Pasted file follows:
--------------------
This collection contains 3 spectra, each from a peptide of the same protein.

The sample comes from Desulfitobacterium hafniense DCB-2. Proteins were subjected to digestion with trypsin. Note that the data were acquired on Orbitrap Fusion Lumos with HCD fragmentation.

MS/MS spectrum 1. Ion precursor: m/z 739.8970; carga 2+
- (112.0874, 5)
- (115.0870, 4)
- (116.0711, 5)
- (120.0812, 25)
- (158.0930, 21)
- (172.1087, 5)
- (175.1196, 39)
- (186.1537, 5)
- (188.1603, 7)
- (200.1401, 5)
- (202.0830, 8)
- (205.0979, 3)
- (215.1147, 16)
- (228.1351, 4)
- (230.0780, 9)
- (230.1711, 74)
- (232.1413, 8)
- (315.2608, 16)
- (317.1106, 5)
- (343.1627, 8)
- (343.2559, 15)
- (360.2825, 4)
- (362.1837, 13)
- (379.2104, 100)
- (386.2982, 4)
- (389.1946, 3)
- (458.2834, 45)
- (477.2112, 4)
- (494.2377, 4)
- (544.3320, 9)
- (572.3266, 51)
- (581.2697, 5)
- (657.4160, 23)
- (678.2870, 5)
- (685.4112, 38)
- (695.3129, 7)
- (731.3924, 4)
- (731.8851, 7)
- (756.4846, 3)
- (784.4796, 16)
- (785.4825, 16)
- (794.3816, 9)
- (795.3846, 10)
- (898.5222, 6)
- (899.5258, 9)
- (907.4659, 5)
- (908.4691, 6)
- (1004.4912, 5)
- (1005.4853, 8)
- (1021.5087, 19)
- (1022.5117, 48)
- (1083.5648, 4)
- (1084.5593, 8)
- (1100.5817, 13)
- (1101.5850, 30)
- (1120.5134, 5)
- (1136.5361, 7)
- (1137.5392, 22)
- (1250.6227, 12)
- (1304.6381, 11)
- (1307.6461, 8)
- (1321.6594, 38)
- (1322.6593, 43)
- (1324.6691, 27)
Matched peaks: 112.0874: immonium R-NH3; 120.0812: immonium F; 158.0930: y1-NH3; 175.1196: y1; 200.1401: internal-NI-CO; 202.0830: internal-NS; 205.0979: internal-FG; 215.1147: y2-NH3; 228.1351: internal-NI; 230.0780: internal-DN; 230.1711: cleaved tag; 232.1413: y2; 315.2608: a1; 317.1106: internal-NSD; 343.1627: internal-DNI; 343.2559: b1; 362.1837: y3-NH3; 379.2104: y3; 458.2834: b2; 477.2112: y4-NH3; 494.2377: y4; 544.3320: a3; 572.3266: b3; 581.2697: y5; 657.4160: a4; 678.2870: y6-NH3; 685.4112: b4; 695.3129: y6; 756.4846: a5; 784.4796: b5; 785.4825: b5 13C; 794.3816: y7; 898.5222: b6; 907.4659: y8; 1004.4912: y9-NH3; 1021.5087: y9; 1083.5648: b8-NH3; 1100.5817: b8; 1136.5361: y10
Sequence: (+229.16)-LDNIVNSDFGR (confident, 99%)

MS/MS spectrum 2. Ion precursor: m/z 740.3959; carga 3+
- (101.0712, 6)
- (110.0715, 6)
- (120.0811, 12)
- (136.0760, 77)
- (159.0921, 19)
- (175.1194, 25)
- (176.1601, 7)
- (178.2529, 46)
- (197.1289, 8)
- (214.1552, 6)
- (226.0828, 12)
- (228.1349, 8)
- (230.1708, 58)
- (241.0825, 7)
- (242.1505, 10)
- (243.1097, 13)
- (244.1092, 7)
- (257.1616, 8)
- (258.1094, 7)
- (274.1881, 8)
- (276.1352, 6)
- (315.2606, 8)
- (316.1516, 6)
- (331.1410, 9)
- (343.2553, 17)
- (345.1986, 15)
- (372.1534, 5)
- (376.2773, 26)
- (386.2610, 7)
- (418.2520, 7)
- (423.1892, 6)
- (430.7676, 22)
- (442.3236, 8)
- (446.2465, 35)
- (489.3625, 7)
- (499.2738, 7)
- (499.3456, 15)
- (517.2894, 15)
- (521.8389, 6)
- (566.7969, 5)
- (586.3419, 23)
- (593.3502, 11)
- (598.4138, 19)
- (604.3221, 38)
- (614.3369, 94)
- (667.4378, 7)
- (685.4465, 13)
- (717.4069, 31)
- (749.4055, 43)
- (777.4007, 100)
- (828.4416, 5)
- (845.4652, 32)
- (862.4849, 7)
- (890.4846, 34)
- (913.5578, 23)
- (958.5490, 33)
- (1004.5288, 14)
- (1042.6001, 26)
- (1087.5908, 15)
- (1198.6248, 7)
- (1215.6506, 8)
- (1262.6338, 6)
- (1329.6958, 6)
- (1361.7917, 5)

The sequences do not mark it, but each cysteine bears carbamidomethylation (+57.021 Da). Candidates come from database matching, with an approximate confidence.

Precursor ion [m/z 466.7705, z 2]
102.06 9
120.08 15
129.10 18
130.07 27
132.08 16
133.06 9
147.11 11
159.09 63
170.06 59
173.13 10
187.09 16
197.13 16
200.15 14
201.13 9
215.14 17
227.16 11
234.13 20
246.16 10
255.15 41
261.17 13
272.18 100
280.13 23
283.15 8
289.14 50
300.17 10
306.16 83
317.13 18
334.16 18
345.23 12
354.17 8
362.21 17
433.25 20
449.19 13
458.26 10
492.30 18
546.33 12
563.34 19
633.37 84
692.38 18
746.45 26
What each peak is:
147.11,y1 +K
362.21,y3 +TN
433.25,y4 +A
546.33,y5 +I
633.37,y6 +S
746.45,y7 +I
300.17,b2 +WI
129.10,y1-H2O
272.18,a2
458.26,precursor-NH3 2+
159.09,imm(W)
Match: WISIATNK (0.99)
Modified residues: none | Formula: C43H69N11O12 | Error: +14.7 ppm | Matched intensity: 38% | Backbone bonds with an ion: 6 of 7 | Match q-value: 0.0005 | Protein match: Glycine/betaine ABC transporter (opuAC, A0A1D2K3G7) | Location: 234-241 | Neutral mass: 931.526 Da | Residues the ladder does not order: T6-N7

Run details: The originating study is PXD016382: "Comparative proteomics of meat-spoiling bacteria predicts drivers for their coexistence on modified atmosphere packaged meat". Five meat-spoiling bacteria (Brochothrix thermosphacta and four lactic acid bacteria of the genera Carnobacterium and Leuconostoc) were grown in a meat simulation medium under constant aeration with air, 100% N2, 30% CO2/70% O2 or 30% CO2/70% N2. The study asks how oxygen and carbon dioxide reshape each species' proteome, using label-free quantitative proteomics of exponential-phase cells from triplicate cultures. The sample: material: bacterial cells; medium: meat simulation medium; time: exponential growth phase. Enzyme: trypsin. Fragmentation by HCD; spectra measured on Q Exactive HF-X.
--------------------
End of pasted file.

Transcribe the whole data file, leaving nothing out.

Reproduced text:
This collection contains 3 spectra, each from a peptide of the same protein.

The sample comes from Desulfitobacterium hafniense DCB-2. Proteins were subjected to digestion with trypsin. Note that the data were acquired on Orbitrap Fusion Lumos with HCD fragmentation.

MS/MS spectrum 1. Ion precursor: m/z 739.8970; carga 2+
- (112.0874, 5)
- (115.0870, 4)
- (116.0711, 5)
- (120.0812, 25)
- (158.0930, 21)
- (172.1087, 5)
- (175.1196, 39)
- (186.1537, 5)
- (188.1603, 7)
- (200.1401, 5)
- (202.0830, 8)
- (205.0979, 3)
- (215.1147, 16)
- (228.1351, 4)
- (230.0780, 9)
- (230.1711, 74)
- (232.1413, 8)
- (315.2608, 16)
- (317.1106, 5)
- (343.1627, 8)
- (343.2559, 15)
- (360.2825, 4)
- (362.1837, 13)
- (379.2104, 100)
- (386.2982, 4)
- (389.1946, 3)
- (458.2834, 45)
- (477.2112, 4)
- (494.2377, 4)
- (544.3320, 9)
- (572.3266, 51)
- (581.2697, 5)
- (657.4160, 23)
- (678.2870, 5)
- (685.4112, 38)
- (695.3129, 7)
- (731.3924, 4)
- (731.8851, 7)
- (756.4846, 3)
- (784.4796, 16)
- (785.4825, 16)
- (794.3816, 9)
- (795.3846, 10)
- (898.5222, 6)
- (899.5258, 9)
- (907.4659, 5)
- (908.4691, 6)
- (1004.4912, 5)
- (1005.4853, 8)
- (1021.5087, 19)
- (1022.5117, 48)
- (1083.5648, 4)
- (1084.5593, 8)
- (1100.5817, 13)
- (1101.5850, 30)
- (1120.5134, 5)
- (1136.5361, 7)
- (1137.5392, 22)
- (1250.6227, 12)
- (1304.6381, 11)
- (1307.6461, 8)
- (1321.6594, 38)
- (1322.6593, 43)
- (1324.6691, 27)
Matched peaks: 112.0874: immonium R-NH3; 120.0812: immonium F; 158.0930: y1-NH3; 175.1196: y1; 200.1401: internal-NI-CO; 202.0830: internal-NS; 205.0979: internal-FG; 215.1147: y2-NH3; 228.1351: internal-NI; 230.0780: internal-DN; 230.1711: cleaved tag; 232.1413: y2; 315.2608: a1; 317.1106: internal-NSD; 343.1627: internal-DNI; 343.2559: b1; 362.1837: y3-NH3; 379.2104: y3; 458.2834: b2; 477.2112: y4-NH3; 494.2377: y4; 544.3320: a3; 572.3266: b3; 581.2697: y5; 657.4160: a4; 678.2870: y6-NH3; 685.4112: b4; 695.3129: y6; 756.4846: a5; 784.4796: b5; 785.4825: b5 13C; 794.3816: y7; 898.5222: b6; 907.4659: y8; 1004.4912: y9-NH3; 1021.5087: y9; 1083.5648: b8-NH3; 1100.5817: b8; 1136.5361: y10
Sequence: (+229.16)-LDNIVNSDFGR (confident, 99%)

MS/MS spectrum 2. Ion precursor: m/z 740.3959; carga 3+
- (101.0712, 6)
- (110.0715, 6)
- (120.0811, 12)
- (136.0760, 77)
- (159.0921, 19)
- (175.1194, 25)
- (176.1601, 7)
- (178.2529, 46)
- (197.1289, 8)
- (214.1552, 6)
- (226.0828, 12)
- (228.1349, 8)
- (230.1708, 58)
- (241.0825, 7)
- (242.1505, 10)
- (243.1097, 13)
- (244.1092, 7)
- (257.1616, 8)
- (258.1094, 7)
- (274.1881, 8)
- (276.1352, 6)
- (315.2606, 8)
- (316.1516, 6)
- (331.1410, 9)
- (343.2553, 17)
- (345.1986, 15)
- (372.1534, 5)
- (376.2773, 26)
- (386.2610, 7)
- (418.2520, 7)
- (423.1892, 6)
- (430.7676, 22)
- (442.3236, 8)
- (446.2465, 35)
- (489.3625, 7)
- (499.2738, 7)
- (499.3456, 15)
- (517.2894, 15)
- (521.8389, 6)
- (566.7969, 5)
- (586.3419, 23)
- (593.3502, 11)
- (598.4138, 19)
- (604.3221, 38)
- (614.3369, 94)
- (667.4378, 7)
- (685.4465, 13)
- (717.4069, 31)
- (749.4055, 43)
- (777.4007, 100)
- (828.4416, 5)
- (845.4652, 32)
- (862.4849, 7)
- (890.4846, 34)
- (913.5578, 23)
- (958.5490, 33)
- (1004.5288, 14)
- (1042.6001, 26)
- (1087.5908, 15)
- (1198.6248, 7)
- (1215.6506, 8)
- (1262.6338, 6)
- (1329.6958, 6)
- (1361.7917, 5)

The sequences do not mark it, but each cysteine bears carbamidomethylation (+57.021 Da). Candidates come from database matching, with an approximate confidence.

Precursor ion [m/z 466.7705, z 2]
102.06 9
120.08 15
129.10 18
130.07 27
132.08 16
133.06 9
147.11 11
159.09 63
170.06 59
173.13 10
187.09 16
197.13 16
200.15 14
201.13 9
215.14 17
227.16 11
234.13 20
246.16 10
255.15 41
261.17 13
272.18 100
280.13 23
283.15 8
289.14 50
300.17 10
306.16 83
317.13 18
334.16 18
345.23 12
354.17 8
362.21 17
433.25 20
449.19 13
458.26 10
492.30 18
546.33 12
563.34 19
633.37 84
692.38 18
746.45 26
What each peak is:
147.11,y1 +K
362.21,y3 +TN
433.25,y4 +A
546.33,y5 +I
633.37,y6 +S
746.45,y7 +I
300.17,b2 +WI
129.10,y1-H2O
272.18,a2
458.26,precursor-NH3 2+
159.09,imm(W)
Match: WISIATNK (0.99)
Modified residues: none | Formula: C43H69N11O12 | Error: +14.7 ppm | Matched intensity: 38% | Backbone bonds with an ion: 6 of 7 | Match q-value: 0.0005 | Protein match: Glycine/betaine ABC transporter (opuAC, A0A1D2K3G7) | Location: 234-241 | Neutral mass: 931.526 Da | Residues the ladder does not order: T6-N7

Run details: The originating study is PXD016382: "Comparative proteomics of meat-spoiling bacteria predicts drivers for their coexistence on modified atmosphere packaged meat". Five meat-spoiling bacteria (Brochothrix thermosphacta and four lactic acid bacteria of the genera Carnobacterium and Leuconostoc) were grown in a meat simulation medium under constant aeration with air, 100% N2, 30% CO2/70% O2 or 30% CO2/70% N2. The study asks how oxygen and carbon dioxide reshape each species' proteome, using label-free quantitative proteomics of exponential-phase cells from triplicate cultures. The sample: material: bacterial cells; medium: meat simulation medium; time: exponential growth phase. Enzyme: trypsin. Fragmentation by HCD; spectra measured on Q Exactive HF-X.